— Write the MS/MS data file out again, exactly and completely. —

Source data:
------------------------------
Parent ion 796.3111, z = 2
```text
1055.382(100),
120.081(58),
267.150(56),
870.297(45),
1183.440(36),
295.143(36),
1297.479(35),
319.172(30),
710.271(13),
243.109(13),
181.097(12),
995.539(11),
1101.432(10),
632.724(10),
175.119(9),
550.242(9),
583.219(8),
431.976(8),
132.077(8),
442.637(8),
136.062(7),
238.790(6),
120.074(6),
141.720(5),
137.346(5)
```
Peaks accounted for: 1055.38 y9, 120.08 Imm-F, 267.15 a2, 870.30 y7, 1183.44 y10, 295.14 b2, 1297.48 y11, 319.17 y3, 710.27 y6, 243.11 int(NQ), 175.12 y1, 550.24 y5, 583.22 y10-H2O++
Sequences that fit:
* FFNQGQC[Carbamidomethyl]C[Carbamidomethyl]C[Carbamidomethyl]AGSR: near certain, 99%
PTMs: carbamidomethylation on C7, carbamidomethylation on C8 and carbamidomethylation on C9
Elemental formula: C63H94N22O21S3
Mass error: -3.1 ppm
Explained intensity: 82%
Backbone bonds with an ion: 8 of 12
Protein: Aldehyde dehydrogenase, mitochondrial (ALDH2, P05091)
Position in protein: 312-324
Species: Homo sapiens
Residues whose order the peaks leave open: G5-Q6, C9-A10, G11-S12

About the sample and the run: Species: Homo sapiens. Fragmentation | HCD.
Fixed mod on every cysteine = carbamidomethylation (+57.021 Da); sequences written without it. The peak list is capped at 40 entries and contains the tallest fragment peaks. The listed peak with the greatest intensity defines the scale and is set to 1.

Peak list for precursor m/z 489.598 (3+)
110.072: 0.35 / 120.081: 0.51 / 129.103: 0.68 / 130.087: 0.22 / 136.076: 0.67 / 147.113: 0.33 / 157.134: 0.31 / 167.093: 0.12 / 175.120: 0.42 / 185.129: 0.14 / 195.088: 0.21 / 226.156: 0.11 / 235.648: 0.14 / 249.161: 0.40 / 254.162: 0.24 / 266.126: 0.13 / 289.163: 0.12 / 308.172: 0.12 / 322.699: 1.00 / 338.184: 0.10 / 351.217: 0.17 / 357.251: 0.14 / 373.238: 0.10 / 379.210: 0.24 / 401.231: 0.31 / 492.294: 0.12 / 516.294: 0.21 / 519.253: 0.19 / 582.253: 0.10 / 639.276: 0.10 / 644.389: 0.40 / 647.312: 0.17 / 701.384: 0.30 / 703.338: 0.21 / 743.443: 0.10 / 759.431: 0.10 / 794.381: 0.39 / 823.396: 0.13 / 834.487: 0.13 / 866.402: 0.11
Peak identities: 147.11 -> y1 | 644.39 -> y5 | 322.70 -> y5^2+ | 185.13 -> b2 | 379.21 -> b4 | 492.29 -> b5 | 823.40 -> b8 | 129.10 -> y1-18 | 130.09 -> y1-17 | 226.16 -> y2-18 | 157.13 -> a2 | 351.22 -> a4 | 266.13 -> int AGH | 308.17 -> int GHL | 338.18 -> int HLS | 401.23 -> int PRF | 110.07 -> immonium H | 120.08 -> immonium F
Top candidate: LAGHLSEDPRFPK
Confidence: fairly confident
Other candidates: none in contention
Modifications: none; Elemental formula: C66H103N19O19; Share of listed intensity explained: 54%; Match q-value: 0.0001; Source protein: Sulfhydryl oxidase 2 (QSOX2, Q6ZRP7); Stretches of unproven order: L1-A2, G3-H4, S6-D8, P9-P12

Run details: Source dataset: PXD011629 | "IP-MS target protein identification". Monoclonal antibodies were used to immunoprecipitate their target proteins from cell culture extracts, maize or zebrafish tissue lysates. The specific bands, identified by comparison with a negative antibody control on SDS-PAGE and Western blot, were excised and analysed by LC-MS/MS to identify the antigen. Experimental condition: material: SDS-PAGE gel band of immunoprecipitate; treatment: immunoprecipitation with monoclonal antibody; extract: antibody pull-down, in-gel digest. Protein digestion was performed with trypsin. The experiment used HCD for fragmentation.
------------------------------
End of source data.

Parent ion 796.3111, z = 2
```text
1055.382(100),
120.081(58),
267.150(56),
870.297(45),
1183.440(36),
295.143(36),
1297.479(35),
319.172(30),
710.271(13),
243.109(13),
181.097(12),
995.539(11),
1101.432(10),
632.724(10),
175.119(9),
550.242(9),
583.219(8),
431.976(8),
132.077(8),
442.637(8),
136.062(7),
238.790(6),
120.074(6),
141.720(5),
137.346(5)
```
Peaks accounted for: 1055.38 y9, 120.08 Imm-F, 267.15 a2, 870.30 y7, 1183.44 y10, 295.14 b2, 1297.48 y11, 319.17 y3, 710.27 y6, 243.11 int(NQ), 175.12 y1, 550.24 y5, 583.22 y10-H2O++
Sequences that fit:
* FFNQGQC[Carbamidomethyl]C[Carbamidomethyl]C[Carbamidomethyl]AGSR: near certain, 99%
PTMs: carbamidomethylation on C7, carbamidomethylation on C8 and carbamidomethylation on C9
Elemental formula: C63H94N22O21S3
Mass error: -3.1 ppm
Explained intensity: 82%
Backbone bonds with an ion: 8 of 12
Protein: Aldehyde dehydrogenase, mitochondrial (ALDH2, P05091)
Position in protein: 312-324
Species: Homo sapiens
Residues whose order the peaks leave open: G5-Q6, C9-A10, G11-S12

About the sample and the run: Species: Homo sapiens. Fragmentation | HCD.
Fixed mod on every cysteine = carbamidomethylation (+57.021 Da); sequences written without it. The peak list is capped at 40 entries and contains the tallest fragment peaks. The listed peak with the greatest intensity defines the scale and is set to 1.

Peak list for precursor m/z 489.598 (3+)
110.072: 0.35 / 120.081: 0.51 / 129.103: 0.68 / 130.087: 0.22 / 136.076: 0.67 / 147.113: 0.33 / 157.134: 0.31 / 167.093: 0.12 / 175.120: 0.42 / 185.129: 0.14 / 195.088: 0.21 / 226.156: 0.11 / 235.648: 0.14 / 249.161: 0.40 / 254.162: 0.24 / 266.126: 0.13 / 289.163: 0.12 / 308.172: 0.12 / 322.699: 1.00 / 338.184: 0.10 / 351.217: 0.17 / 357.251: 0.14 / 373.238: 0.10 / 379.210: 0.24 / 401.231: 0.31 / 492.294: 0.12 / 516.294: 0.21 / 519.253: 0.19 / 582.253: 0.10 / 639.276: 0.10 / 644.389: 0.40 / 647.312: 0.17 / 701.384: 0.30 / 703.338: 0.21 / 743.443: 0.10 / 759.431: 0.10 / 794.381: 0.39 / 823.396: 0.13 / 834.487: 0.13 / 866.402: 0.11
Peak identities: 147.11 -> y1 | 644.39 -> y5 | 322.70 -> y5^2+ | 185.13 -> b2 | 379.21 -> b4 | 492.29 -> b5 | 823.40 -> b8 | 129.10 -> y1-18 | 130.09 -> y1-17 | 226.16 -> y2-18 | 157.13 -> a2 | 351.22 -> a4 | 266.13 -> int AGH | 308.17 -> int GHL | 338.18 -> int HLS | 401.23 -> int PRF | 110.07 -> immonium H | 120.08 -> immonium F
Top candidate: LAGHLSEDPRFPK
Confidence: fairly confident
Other candidates: none in contention
Modifications: none; Elemental formula: C66H103N19O19; Share of listed intensity explained: 54%; Match q-value: 0.0001; Source protein: Sulfhydryl oxidase 2 (QSOX2, Q6ZRP7); Stretches of unproven order: L1-A2, G3-H4, S6-D8, P9-P12

Run details: Source dataset: PXD011629 | "IP-MS target protein identification". Monoclonal antibodies were used to immunoprecipitate their target proteins from cell culture extracts, maize or zebrafish tissue lysates. The specific bands, identified by comparison with a negative antibody control on SDS-PAGE and Western blot, were excised and analysed by LC-MS/MS to identify the antigen. Experimental condition: material: SDS-PAGE gel band of immunoprecipitate; treatment: immunoprecipitation with monoclonal antibody; extract: antibody pull-down, in-gel digest. Protein digestion was performed with trypsin. The experiment used HCD for fragmentation.